Each day across Ukraine's restive east more and more pictures are posted on Twitter of the bodies of civilians  - middle aged women, casually dressed men - lying dead by the roadside.
But how many do we see in the press, on TV or online news agencies?

Typically such reports are omitted or tempered with claims of trouble being stirred up by Russian infiltrators - legitimising the killings.

It's a common propaganda technique, but we see it more and more from our governments and our media.

While the referendum in Crimea and the east for more autonomy was decried as illegal by the West and reported as such, the election of a new government in Kiev has been given legitimacy by the world's media, even though breakaway regions boycotted the vote.

Residents in those regions have now been dubbed 'bandits' and 'terrorists' by the newly elected hardline president Petro Poroshenko.

Underlying the entire conflict are claims the US encouraged the Maidan revolution to create another Nato state on one of Russia's most sensitive borders, and where its Black Sea Fleet is moored at Sevastopol in Crimea.

In the press Russia's subsequent annexation of Crimea was denounced as a shameless land grab and Vladimir Putin accused of trying to rebuild the old Soviet Union.

Despite there being a majority of Russian citizens living in Crimea and clear parallels with the Nato-backed independence of Kosovo, relations between Russia and the US deteriorated to the point of talk about a new Cold War.

That has filtered down to the man in the street and one in the palace.

Ironically, the groups now in control in Ukraine are more right-wing than any European government since the Nazis.

But this bias in the media has existed for a long time and extends beyond the Ukraine today.

Reports on the Syria conflict are horrendously one-sided. Unsubstantiated charges of chemical weapons use by the Assad government are reported as fact.

The killing of pro-Assad voters at an election booth last week given no more than lip service.

Yes Assad has committed some terrible acts, but what of the al-Qaeda groups ranged against him? What of the beheadings, the mass killings, the torture and religious discrimination they have brought with them?

When rebels fighters deliberately cut off the water supply to 2.5million residents of Allepo a fortnight ago, only The Independent reported on it. Even Ban Ki Moon's condemnation of this act went unreported in the mainstream media.

Similarly there has been no outrage about the Kiev authorities attempts to cut off the water supply to the Crimea.

These are actions that can force a humanitarian crisis, and yet there is no outrage and the general public remain uninformed.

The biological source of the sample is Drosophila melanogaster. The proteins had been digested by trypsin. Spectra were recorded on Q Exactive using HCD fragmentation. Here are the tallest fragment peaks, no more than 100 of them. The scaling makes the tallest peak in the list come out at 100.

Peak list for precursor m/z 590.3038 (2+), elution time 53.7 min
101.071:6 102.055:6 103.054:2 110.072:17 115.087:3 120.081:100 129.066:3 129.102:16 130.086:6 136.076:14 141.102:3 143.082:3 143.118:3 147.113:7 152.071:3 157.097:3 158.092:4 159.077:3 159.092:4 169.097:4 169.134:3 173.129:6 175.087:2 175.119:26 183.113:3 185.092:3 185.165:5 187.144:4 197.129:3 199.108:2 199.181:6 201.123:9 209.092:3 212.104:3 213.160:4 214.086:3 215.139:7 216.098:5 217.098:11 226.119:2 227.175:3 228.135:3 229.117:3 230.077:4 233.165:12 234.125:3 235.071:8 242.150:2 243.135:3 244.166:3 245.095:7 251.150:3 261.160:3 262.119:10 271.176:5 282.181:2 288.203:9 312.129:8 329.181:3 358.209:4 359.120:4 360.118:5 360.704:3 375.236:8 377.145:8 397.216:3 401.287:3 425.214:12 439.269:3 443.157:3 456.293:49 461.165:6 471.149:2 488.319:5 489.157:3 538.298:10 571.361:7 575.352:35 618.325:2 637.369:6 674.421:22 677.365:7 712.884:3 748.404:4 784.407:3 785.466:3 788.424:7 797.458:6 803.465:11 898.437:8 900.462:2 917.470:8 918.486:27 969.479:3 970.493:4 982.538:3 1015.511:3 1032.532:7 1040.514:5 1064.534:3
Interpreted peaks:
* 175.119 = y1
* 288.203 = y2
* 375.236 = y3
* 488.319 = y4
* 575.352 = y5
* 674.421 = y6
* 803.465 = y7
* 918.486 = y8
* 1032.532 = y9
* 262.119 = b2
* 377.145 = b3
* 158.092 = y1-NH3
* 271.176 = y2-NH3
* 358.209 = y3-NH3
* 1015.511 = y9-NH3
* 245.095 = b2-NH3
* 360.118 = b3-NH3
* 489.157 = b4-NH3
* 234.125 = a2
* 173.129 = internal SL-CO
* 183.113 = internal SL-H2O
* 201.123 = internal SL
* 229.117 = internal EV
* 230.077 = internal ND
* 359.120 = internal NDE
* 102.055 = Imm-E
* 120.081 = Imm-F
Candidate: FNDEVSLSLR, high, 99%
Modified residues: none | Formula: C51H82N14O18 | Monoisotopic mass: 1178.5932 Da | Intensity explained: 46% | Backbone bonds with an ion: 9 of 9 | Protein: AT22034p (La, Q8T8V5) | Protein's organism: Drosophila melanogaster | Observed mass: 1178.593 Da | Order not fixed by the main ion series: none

Going back to the reporting on the Balkan wars, Serbia was demonised and accused of ethnic cleansing and running rape camps. The latter was not proven and the former described tactics used across the board by all sides in the conflict.

And while the massacre by the Bosnian-Serb army at Srebrenica is the worst and defining atrocity of the wars, little is ever mentioned of the 50 villages razed to the ground and 5,000 Serb civilians murdered by muslim raiding parties in the same region in the run-up to it.

Decades on Serbia is still characterised simplistically as the bad guy while equally reprehensible war crimes committed by other sides barely get mentioned. To do that would muddy the narrative that the media demands.

Having worked in Fleet Street for almost two decades I know there is no one pulling the strings. There is no secret plot to subvert particular information while promoting the other.

No one calls up editors to exert pressure, and nor do the editors dictate to their journalists. And yet with great predictability they fall in line with a prevailing mood.

The media promotes a concept of good and bad, with no in-between.

It needs a simple, familiar narrative for its readers to understand (perhaps for its journalists too), one that is often, although not exclusively, still based on old world prejudices.

Known story patterns are repeated with rare deviation.

Passion, outrage and righteous indignation sell papers and (today) get page hits.

But what of the full facts? What of the other side of the story?

Our written history is at risk if it is based on the perception given by media and governments pushing their own blinkered or negligent agendas rather than the true, full story.

Nowhere is this hypocrisy more evident than in the current reporting on Ukraine.